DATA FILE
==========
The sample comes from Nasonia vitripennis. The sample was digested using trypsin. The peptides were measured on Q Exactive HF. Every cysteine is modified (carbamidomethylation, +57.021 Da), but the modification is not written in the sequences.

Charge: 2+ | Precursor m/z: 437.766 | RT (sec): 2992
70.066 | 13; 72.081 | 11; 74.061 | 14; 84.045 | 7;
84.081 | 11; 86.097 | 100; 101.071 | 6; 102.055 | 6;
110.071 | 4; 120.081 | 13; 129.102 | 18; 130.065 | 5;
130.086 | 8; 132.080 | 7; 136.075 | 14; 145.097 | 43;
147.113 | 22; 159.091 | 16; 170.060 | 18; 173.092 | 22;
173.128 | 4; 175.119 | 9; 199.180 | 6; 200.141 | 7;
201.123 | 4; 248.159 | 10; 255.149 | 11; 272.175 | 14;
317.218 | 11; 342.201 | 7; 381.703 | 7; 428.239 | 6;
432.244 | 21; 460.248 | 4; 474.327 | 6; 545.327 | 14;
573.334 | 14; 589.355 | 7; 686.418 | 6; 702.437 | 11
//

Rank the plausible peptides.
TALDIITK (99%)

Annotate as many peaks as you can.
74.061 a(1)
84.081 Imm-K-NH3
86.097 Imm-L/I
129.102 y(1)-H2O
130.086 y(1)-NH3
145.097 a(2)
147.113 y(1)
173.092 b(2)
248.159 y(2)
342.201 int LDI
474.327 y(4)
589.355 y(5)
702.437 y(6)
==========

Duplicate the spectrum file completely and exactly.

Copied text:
The sample comes from Nasonia vitripennis. The sample was digested using trypsin. The peptides were measured on Q Exactive HF. Every cysteine is modified (carbamidomethylation, +57.021 Da), but the modification is not written in the sequences.

Charge: 2+ | Precursor m/z: 437.766 | RT (sec): 2992
70.066 | 13; 72.081 | 11; 74.061 | 14; 84.045 | 7;
84.081 | 11; 86.097 | 100; 101.071 | 6; 102.055 | 6;
110.071 | 4; 120.081 | 13; 129.102 | 18; 130.065 | 5;
130.086 | 8; 132.080 | 7; 136.075 | 14; 145.097 | 43;
147.113 | 22; 159.091 | 16; 170.060 | 18; 173.092 | 22;
173.128 | 4; 175.119 | 9; 199.180 | 6; 200.141 | 7;
201.123 | 4; 248.159 | 10; 255.149 | 11; 272.175 | 14;
317.218 | 11; 342.201 | 7; 381.703 | 7; 428.239 | 6;
432.244 | 21; 460.248 | 4; 474.327 | 6; 545.327 | 14;
573.334 | 14; 589.355 | 7; 686.418 | 6; 702.437 | 11
//

Rank the plausible peptides.
TALDIITK (99%)

Annotate as many peaks as you can.
74.061 a(1)
84.081 Imm-K-NH3
86.097 Imm-L/I
129.102 y(1)-H2O
130.086 y(1)-NH3
145.097 a(2)
147.113 y(1)
173.092 b(2)
248.159 y(2)
342.201 int LDI
474.327 y(4)
589.355 y(5)
702.437 y(6)